Prudential P.L.C. has agreed to pay American International Group Inc. (NYSE:AIG) more than $35 billion for AIA Group Ltd.
The price would include $25 billion in cash, equity and equity-linked securities with a total face value of $8.5 billion, Prudential preferred stock with $2 billion in face value.
The price would be subject to closing adjustments, according to AIG, New York.
AIG and Prudential, London, which is unrelated to Prudential Financial Inc., Newark, N.J., hope to complete the deal by the end of 2010.
The boards of both companies have approved the deal, AIG says.
The deal is still subject to approval by regulators, including antitrust regulators, and by Prudential shareholders.
Prudential is one of the largest financial services companies in the world. In the United States, it may be best known as the parent of Jackson National Life Insurance Company, Lansing, Mich., and Curian Capital L.L.C., Denver, a separately managed accounts services firm.
AIG’s AIA Group unit has been selling life insurance in the Asia Pacific region since 1919, and it now does business in Australia, Brunei, China, Hong Kong, India, Indonesia, Korea, Macau, Malaysia, New Zealand, the Philippines, Singapore, Taiwan, Thailand and Vietnam.
AIA sells group life insurance, credit life insurance, medical insurance and pension products. It has 23,500 employees, 323,000 agents and 23 million customers.
If Prudential completes the deal as planned, AIA will assume Prudential’s name, and the headquarters of the combined company will be in London, Prudential says in a statement not distributed in the United States or Canada.
Eventually, Prudential says, it would seek a “dual primary listing” on the Hong Kong Stock Exchange.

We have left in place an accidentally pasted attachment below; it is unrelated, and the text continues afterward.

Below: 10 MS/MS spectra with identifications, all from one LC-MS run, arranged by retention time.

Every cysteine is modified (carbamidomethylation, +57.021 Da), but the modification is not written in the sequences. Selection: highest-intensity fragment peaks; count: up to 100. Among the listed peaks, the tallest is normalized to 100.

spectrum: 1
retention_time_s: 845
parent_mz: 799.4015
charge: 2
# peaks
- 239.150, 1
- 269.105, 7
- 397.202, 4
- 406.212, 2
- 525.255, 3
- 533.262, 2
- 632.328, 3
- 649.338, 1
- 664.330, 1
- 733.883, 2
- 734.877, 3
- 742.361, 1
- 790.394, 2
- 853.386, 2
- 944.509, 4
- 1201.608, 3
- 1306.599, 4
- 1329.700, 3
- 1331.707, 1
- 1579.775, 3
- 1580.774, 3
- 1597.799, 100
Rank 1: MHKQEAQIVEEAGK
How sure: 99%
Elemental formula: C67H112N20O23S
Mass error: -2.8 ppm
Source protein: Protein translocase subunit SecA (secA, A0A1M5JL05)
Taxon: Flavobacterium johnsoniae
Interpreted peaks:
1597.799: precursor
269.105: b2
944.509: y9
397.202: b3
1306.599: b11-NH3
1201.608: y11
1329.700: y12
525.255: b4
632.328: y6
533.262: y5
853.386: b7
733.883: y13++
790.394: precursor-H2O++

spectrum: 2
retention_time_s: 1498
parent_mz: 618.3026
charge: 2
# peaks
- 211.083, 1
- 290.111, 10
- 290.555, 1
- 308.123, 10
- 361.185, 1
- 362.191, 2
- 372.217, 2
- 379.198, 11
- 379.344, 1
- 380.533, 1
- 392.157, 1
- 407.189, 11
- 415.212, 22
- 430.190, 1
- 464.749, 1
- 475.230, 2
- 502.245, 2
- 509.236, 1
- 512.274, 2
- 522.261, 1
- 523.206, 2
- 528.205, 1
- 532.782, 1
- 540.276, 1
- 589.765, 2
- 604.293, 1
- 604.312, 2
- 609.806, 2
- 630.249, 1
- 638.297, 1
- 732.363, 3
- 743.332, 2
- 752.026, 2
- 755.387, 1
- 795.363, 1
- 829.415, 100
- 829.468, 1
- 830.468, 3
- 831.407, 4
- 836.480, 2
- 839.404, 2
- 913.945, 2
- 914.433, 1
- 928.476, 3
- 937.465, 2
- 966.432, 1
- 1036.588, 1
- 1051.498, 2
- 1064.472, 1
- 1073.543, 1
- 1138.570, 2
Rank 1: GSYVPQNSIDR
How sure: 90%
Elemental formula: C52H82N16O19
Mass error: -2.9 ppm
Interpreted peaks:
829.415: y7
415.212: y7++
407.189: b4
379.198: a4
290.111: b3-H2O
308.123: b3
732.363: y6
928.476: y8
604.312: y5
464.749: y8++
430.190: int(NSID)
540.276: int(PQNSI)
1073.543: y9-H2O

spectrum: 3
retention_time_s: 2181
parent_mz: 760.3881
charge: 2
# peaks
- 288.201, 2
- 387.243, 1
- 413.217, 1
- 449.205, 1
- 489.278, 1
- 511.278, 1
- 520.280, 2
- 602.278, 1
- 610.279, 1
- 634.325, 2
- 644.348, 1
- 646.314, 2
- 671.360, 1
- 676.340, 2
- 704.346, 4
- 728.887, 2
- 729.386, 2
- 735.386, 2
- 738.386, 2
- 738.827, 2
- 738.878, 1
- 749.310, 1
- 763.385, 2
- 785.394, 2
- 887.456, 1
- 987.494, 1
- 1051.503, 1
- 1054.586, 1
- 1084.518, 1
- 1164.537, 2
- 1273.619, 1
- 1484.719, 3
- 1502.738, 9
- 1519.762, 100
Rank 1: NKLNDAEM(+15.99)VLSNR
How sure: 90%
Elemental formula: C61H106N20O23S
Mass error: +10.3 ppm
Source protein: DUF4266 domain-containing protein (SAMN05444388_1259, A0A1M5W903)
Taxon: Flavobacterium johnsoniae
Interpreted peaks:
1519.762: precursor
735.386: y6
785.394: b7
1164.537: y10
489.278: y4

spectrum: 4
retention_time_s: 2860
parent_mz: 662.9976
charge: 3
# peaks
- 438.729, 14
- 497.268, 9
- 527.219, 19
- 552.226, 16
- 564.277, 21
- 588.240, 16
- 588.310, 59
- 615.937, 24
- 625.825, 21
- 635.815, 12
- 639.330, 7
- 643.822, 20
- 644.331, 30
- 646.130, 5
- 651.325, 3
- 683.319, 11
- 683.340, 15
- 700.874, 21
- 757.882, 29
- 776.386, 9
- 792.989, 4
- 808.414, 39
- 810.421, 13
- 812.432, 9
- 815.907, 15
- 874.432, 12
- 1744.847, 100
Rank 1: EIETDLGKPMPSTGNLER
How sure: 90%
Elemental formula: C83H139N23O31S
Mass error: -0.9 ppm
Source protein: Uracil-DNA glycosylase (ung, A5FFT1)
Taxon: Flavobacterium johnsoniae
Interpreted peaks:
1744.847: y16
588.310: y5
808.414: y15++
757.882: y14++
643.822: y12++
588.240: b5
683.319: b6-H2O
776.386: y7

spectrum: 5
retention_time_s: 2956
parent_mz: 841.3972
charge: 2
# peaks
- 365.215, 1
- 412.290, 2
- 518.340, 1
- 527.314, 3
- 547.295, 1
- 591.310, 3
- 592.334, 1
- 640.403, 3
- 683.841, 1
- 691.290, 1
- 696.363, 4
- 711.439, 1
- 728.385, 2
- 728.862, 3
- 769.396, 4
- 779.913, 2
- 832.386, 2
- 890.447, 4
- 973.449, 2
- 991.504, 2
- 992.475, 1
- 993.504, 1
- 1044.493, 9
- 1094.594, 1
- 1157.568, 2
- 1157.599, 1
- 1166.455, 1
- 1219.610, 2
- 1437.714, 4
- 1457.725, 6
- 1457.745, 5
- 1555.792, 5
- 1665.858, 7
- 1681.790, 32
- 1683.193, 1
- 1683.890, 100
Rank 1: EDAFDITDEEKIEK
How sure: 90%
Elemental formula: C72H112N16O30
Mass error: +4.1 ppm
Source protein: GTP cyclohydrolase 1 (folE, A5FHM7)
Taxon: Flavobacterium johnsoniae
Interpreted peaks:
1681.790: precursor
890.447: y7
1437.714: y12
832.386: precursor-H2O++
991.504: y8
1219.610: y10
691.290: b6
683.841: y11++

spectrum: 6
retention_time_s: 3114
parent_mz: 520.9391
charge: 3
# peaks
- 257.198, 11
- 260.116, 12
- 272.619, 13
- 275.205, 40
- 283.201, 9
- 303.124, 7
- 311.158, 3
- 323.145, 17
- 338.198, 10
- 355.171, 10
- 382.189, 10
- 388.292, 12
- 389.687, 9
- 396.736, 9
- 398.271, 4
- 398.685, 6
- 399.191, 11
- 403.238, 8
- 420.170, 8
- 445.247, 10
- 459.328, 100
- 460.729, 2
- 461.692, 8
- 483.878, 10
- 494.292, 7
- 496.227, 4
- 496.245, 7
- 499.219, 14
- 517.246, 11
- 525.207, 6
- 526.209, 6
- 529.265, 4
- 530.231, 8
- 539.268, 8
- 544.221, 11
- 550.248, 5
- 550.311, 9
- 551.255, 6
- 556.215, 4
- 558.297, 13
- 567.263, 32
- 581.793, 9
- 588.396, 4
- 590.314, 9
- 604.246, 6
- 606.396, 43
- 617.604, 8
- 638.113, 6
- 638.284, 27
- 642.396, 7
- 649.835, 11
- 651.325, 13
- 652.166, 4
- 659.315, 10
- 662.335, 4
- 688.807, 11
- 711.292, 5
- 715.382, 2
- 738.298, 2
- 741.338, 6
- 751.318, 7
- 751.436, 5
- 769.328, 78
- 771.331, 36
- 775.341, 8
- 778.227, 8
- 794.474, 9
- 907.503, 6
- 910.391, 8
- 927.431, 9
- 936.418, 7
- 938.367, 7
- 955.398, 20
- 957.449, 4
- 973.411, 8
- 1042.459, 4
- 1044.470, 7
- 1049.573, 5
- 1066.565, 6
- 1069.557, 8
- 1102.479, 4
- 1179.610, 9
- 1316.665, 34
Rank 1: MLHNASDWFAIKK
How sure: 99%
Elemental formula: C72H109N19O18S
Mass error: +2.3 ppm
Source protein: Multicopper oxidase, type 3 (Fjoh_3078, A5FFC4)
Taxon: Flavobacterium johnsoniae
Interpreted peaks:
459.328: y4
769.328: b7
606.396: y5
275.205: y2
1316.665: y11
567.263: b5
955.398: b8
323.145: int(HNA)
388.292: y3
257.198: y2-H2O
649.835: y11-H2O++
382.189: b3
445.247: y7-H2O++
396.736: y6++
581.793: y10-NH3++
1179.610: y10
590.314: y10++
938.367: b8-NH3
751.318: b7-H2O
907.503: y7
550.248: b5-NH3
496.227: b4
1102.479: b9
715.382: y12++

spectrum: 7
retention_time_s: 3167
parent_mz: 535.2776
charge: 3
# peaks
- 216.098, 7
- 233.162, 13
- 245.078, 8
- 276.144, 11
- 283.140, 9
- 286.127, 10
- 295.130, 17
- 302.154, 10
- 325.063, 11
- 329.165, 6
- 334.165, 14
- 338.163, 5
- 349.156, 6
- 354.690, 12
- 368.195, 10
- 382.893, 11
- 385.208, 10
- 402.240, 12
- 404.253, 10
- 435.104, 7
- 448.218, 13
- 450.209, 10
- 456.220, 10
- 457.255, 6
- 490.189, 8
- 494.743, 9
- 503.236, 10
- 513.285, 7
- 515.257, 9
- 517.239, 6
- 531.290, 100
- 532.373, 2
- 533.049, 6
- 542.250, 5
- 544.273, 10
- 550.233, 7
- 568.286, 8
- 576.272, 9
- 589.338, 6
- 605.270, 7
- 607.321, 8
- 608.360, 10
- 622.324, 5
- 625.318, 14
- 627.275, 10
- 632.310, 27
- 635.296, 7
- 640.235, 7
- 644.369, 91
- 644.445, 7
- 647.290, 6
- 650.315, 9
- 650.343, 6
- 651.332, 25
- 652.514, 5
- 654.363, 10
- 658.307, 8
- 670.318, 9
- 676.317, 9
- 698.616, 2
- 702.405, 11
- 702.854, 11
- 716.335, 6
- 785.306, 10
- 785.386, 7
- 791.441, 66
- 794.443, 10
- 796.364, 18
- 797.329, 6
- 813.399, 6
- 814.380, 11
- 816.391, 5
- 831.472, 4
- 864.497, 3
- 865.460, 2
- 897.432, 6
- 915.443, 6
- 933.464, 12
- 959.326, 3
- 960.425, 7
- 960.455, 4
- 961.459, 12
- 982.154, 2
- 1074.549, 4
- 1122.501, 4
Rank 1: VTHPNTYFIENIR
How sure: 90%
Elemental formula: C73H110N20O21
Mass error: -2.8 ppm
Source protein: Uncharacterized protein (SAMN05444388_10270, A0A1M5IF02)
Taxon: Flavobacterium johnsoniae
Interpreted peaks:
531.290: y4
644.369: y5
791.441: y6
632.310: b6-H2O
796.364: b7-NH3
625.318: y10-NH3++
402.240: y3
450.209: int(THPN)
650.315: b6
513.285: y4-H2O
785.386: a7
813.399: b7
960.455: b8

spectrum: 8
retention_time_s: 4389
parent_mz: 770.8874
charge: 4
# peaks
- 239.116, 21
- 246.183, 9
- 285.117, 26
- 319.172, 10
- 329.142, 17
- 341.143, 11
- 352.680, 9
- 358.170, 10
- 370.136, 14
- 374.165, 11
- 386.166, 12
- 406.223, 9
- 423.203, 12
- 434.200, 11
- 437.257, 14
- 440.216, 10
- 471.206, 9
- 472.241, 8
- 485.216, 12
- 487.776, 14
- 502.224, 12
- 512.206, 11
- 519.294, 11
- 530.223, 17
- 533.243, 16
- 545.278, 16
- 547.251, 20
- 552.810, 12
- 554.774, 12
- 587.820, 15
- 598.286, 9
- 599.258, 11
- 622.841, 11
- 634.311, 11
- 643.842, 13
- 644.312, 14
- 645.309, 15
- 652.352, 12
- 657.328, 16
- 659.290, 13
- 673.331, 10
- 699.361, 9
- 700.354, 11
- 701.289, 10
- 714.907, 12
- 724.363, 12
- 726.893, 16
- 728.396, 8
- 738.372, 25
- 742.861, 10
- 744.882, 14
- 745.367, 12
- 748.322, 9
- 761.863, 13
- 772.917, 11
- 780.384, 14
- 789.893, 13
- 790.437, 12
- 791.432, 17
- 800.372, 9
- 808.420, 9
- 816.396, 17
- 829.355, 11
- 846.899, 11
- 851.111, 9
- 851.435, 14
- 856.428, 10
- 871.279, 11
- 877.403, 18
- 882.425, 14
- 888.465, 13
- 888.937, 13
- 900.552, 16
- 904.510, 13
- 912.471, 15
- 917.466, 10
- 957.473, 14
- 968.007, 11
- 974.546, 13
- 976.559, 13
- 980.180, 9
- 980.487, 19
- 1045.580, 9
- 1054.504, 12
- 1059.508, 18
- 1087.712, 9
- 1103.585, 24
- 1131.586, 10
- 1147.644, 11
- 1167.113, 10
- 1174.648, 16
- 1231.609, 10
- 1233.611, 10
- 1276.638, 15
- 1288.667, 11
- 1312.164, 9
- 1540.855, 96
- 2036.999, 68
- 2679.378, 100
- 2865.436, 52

The combined Prudential-AIA business would be the largest life insurer in Hong Kong, Indonesia, Malaysia, the Philippines, Singapore and Thailand, and the largest foreign life insurer in China and India.
Prudential says it hopes the combined Prudential-AIA could cut about $340 million in annual expenses.
AIG plans to use the cash proceeds from the proposed AIA Group sale to redeem about $16 billion preferred interests held by a special purpose vehicle affiliated with the Federal Reserve Bank of New York, and to repay about $9 billion it owes on a New York Fed credit facility.
AIG plans to sell the Prudential equity and equity-linked securities over time, after minimum holding periods end, and it wants to use that stream of cash proceeds to repay whatever amount it still owes on the New York Fed credit facility.
AIG announced in 2009 that it would try to sell AIA Group to investors through a public offering. In June 2009, the New York Fed held $16 billion in preferred interests in the AIA special purpose vehicle, and AIG owed about $40 billion on the New York Fed credit facility.
“We decided that a sale to Prudential enables AIG to realize value on a faster track to repay U.S. taxpayers,” AIG Chairman Robert Benmosche says in a statement about the deal.
Like AIA Group, Prudential has a long history of commitment to Asia, Benmosche says.
“This transaction assures AIA of a well-respected, highly-rated, financially strong partner in which its management, customers, employees, agent sales force, and distribution partners can have confidence,” Benmosche says.
Both AIG and Prudential are committed to preserving the AIA brand and the strengths of the AIA sales force, Benmosche says.
Prudential Group Chief Executive Tidjane Thiam says the combination of Prudential and AIA would “create a sector powerhouse in the fastest growing markets in the world.”
Asia accounted for about 44% of Prudential’s 2009 new business profit, and Asia account for about 60% of the 2009 new business profit of the combined Prudential-AIA business, Thiam says.